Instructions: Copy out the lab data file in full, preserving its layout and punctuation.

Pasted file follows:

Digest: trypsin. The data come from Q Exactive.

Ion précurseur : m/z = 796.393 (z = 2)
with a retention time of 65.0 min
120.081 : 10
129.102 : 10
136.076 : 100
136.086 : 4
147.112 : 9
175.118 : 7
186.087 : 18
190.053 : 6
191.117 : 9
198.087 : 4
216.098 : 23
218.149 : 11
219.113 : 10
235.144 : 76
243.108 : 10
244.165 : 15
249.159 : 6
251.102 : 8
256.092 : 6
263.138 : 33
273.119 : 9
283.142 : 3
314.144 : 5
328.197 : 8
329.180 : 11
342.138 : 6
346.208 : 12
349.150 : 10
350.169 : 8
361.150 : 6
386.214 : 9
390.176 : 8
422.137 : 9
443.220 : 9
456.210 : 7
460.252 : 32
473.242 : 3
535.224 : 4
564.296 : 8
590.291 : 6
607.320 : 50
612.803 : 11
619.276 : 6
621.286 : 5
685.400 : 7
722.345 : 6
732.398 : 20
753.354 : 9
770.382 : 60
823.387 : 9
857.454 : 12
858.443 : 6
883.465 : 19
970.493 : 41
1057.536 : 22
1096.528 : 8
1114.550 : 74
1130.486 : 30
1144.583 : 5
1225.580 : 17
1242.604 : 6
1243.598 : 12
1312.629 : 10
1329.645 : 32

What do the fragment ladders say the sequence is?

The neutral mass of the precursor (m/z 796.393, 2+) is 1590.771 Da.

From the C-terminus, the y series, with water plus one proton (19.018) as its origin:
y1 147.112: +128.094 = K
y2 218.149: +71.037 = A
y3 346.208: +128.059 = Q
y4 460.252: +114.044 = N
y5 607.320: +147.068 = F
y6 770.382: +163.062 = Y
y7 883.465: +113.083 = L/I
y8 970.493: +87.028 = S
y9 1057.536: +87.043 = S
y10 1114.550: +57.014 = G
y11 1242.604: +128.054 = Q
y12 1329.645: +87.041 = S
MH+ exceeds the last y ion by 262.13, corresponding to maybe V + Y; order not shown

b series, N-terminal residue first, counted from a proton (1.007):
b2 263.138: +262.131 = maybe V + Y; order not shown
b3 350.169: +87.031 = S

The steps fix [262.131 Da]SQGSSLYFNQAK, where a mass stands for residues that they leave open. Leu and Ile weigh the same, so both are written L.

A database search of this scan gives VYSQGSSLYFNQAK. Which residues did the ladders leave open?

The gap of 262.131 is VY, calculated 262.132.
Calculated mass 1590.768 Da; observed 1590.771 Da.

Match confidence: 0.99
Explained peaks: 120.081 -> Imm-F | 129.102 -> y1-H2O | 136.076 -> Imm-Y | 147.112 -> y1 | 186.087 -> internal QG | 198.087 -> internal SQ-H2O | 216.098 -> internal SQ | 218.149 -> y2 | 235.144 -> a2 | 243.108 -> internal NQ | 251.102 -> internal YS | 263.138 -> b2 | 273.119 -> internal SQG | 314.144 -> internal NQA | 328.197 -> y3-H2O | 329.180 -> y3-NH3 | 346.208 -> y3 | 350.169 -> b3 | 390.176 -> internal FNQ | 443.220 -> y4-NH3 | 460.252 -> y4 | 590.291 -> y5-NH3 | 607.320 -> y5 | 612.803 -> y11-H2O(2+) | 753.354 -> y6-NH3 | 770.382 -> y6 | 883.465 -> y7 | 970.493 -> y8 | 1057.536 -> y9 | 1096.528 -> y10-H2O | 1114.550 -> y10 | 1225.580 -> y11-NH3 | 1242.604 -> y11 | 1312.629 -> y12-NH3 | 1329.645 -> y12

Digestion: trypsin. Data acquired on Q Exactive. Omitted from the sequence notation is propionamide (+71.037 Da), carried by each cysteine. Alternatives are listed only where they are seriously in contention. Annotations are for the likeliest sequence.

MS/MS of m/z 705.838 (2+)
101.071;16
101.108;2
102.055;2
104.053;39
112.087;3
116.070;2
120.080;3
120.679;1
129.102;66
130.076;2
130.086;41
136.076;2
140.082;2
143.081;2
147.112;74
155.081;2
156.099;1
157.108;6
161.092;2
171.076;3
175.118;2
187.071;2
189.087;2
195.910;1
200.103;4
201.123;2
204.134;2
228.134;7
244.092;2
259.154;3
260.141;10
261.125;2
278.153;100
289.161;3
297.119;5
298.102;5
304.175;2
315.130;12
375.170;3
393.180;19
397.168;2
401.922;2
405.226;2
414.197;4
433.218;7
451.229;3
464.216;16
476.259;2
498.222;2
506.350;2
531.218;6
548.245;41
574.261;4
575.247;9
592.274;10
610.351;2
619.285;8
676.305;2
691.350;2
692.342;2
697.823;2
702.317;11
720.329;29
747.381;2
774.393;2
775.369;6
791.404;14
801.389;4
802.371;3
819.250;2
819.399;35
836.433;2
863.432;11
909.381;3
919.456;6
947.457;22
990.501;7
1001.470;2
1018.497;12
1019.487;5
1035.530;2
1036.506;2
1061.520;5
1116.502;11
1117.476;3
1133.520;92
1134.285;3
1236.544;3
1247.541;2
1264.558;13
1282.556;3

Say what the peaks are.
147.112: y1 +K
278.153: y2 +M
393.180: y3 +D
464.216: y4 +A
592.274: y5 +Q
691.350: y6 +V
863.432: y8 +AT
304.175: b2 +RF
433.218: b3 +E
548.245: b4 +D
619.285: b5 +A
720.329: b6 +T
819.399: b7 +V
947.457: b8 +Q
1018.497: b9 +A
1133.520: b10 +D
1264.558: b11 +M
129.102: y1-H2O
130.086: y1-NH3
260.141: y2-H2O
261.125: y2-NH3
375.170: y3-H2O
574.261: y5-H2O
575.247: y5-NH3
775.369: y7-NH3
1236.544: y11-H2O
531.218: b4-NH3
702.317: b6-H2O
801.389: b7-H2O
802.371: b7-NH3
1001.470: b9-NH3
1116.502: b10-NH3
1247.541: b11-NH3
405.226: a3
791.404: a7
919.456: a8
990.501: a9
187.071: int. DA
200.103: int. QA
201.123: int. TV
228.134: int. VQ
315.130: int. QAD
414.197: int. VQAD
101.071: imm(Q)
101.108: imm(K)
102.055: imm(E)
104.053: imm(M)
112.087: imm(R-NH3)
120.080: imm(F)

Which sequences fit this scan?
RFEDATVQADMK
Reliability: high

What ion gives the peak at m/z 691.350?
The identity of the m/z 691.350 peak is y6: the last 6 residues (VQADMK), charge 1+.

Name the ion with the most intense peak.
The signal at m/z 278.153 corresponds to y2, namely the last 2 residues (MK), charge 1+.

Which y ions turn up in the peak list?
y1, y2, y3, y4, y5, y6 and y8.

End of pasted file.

Digest: trypsin. The data come from Q Exactive.

Ion précurseur : m/z = 796.393 (z = 2)
with a retention time of 65.0 min
120.081 : 10
129.102 : 10
136.076 : 100
136.086 : 4
147.112 : 9
175.118 : 7
186.087 : 18
190.053 : 6
191.117 : 9
198.087 : 4
216.098 : 23
218.149 : 11
219.113 : 10
235.144 : 76
243.108 : 10
244.165 : 15
249.159 : 6
251.102 : 8
256.092 : 6
263.138 : 33
273.119 : 9
283.142 : 3
314.144 : 5
328.197 : 8
329.180 : 11
342.138 : 6
346.208 : 12
349.150 : 10
350.169 : 8
361.150 : 6
386.214 : 9
390.176 : 8
422.137 : 9
443.220 : 9
456.210 : 7
460.252 : 32
473.242 : 3
535.224 : 4
564.296 : 8
590.291 : 6
607.320 : 50
612.803 : 11
619.276 : 6
621.286 : 5
685.400 : 7
722.345 : 6
732.398 : 20
753.354 : 9
770.382 : 60
823.387 : 9
857.454 : 12
858.443 : 6
883.465 : 19
970.493 : 41
1057.536 : 22
1096.528 : 8
1114.550 : 74
1130.486 : 30
1144.583 : 5
1225.580 : 17
1242.604 : 6
1243.598 : 12
1312.629 : 10
1329.645 : 32

What do the fragment ladders say the sequence is?

The neutral mass of the precursor (m/z 796.393, 2+) is 1590.771 Da.

From the C-terminus, the y series, with water plus one proton (19.018) as its origin:
y1 147.112: +128.094 = K
y2 218.149: +71.037 = A
y3 346.208: +128.059 = Q
y4 460.252: +114.044 = N
y5 607.320: +147.068 = F
y6 770.382: +163.062 = Y
y7 883.465: +113.083 = L/I
y8 970.493: +87.028 = S
y9 1057.536: +87.043 = S
y10 1114.550: +57.014 = G
y11 1242.604: +128.054 = Q
y12 1329.645: +87.041 = S
MH+ exceeds the last y ion by 262.13, corresponding to maybe V + Y; order not shown

b series, N-terminal residue first, counted from a proton (1.007):
b2 263.138: +262.131 = maybe V + Y; order not shown
b3 350.169: +87.031 = S

The steps fix [262.131 Da]SQGSSLYFNQAK, where a mass stands for residues that they leave open. Leu and Ile weigh the same, so both are written L.

A database search of this scan gives VYSQGSSLYFNQAK. Which residues did the ladders leave open?

The gap of 262.131 is VY, calculated 262.132.
Calculated mass 1590.768 Da; observed 1590.771 Da.

Match confidence: 0.99
Explained peaks: 120.081 -> Imm-F | 129.102 -> y1-H2O | 136.076 -> Imm-Y | 147.112 -> y1 | 186.087 -> internal QG | 198.087 -> internal SQ-H2O | 216.098 -> internal SQ | 218.149 -> y2 | 235.144 -> a2 | 243.108 -> internal NQ | 251.102 -> internal YS | 263.138 -> b2 | 273.119 -> internal SQG | 314.144 -> internal NQA | 328.197 -> y3-H2O | 329.180 -> y3-NH3 | 346.208 -> y3 | 350.169 -> b3 | 390.176 -> internal FNQ | 443.220 -> y4-NH3 | 460.252 -> y4 | 590.291 -> y5-NH3 | 607.320 -> y5 | 612.803 -> y11-H2O(2+) | 753.354 -> y6-NH3 | 770.382 -> y6 | 883.465 -> y7 | 970.493 -> y8 | 1057.536 -> y9 | 1096.528 -> y10-H2O | 1114.550 -> y10 | 1225.580 -> y11-NH3 | 1242.604 -> y11 | 1312.629 -> y12-NH3 | 1329.645 -> y12

Digestion: trypsin. Data acquired on Q Exactive. Omitted from the sequence notation is propionamide (+71.037 Da), carried by each cysteine. Alternatives are listed only where they are seriously in contention. Annotations are for the likeliest sequence.

MS/MS of m/z 705.838 (2+)
101.071;16
101.108;2
102.055;2
104.053;39
112.087;3
116.070;2
120.080;3
120.679;1
129.102;66
130.076;2
130.086;41
136.076;2
140.082;2
143.081;2
147.112;74
155.081;2
156.099;1
157.108;6
161.092;2
171.076;3
175.118;2
187.071;2
189.087;2
195.910;1
200.103;4
201.123;2
204.134;2
228.134;7
244.092;2
259.154;3
260.141;10
261.125;2
278.153;100
289.161;3
297.119;5
298.102;5
304.175;2
315.130;12
375.170;3
393.180;19
397.168;2
401.922;2
405.226;2
414.197;4
433.218;7
451.229;3
464.216;16
476.259;2
498.222;2
506.350;2
531.218;6
548.245;41
574.261;4
575.247;9
592.274;10
610.351;2
619.285;8
676.305;2
691.350;2
692.342;2
697.823;2
702.317;11
720.329;29
747.381;2
774.393;2
775.369;6
791.404;14
801.389;4
802.371;3
819.250;2
819.399;35
836.433;2
863.432;11
909.381;3
919.456;6
947.457;22
990.501;7
1001.470;2
1018.497;12
1019.487;5
1035.530;2
1036.506;2
1061.520;5
1116.502;11
1117.476;3
1133.520;92
1134.285;3
1236.544;3
1247.541;2
1264.558;13
1282.556;3

Say what the peaks are.
147.112: y1 +K
278.153: y2 +M
393.180: y3 +D
464.216: y4 +A
592.274: y5 +Q
691.350: y6 +V
863.432: y8 +AT
304.175: b2 +RF
433.218: b3 +E
548.245: b4 +D
619.285: b5 +A
720.329: b6 +T
819.399: b7 +V
947.457: b8 +Q
1018.497: b9 +A
1133.520: b10 +D
1264.558: b11 +M
129.102: y1-H2O
130.086: y1-NH3
260.141: y2-H2O
261.125: y2-NH3
375.170: y3-H2O
574.261: y5-H2O
575.247: y5-NH3
775.369: y7-NH3
1236.544: y11-H2O
531.218: b4-NH3
702.317: b6-H2O
801.389: b7-H2O
802.371: b7-NH3
1001.470: b9-NH3
1116.502: b10-NH3
1247.541: b11-NH3
405.226: a3
791.404: a7
919.456: a8
990.501: a9
187.071: int. DA
200.103: int. QA
201.123: int. TV
228.134: int. VQ
315.130: int. QAD
414.197: int. VQAD
101.071: imm(Q)
101.108: imm(K)
102.055: imm(E)
104.053: imm(M)
112.087: imm(R-NH3)
120.080: imm(F)

Which sequences fit this scan?
RFEDATVQADMK
Reliability: high

What ion gives the peak at m/z 691.350?
The identity of the m/z 691.350 peak is y6: the last 6 residues (VQADMK), charge 1+.

Name the ion with the most intense peak.
The signal at m/z 278.153 corresponds to y2, namely the last 2 residues (MK), charge 1+.

Which y ions turn up in the peak list?
y1, y2, y3, y4, y5, y6 and y8.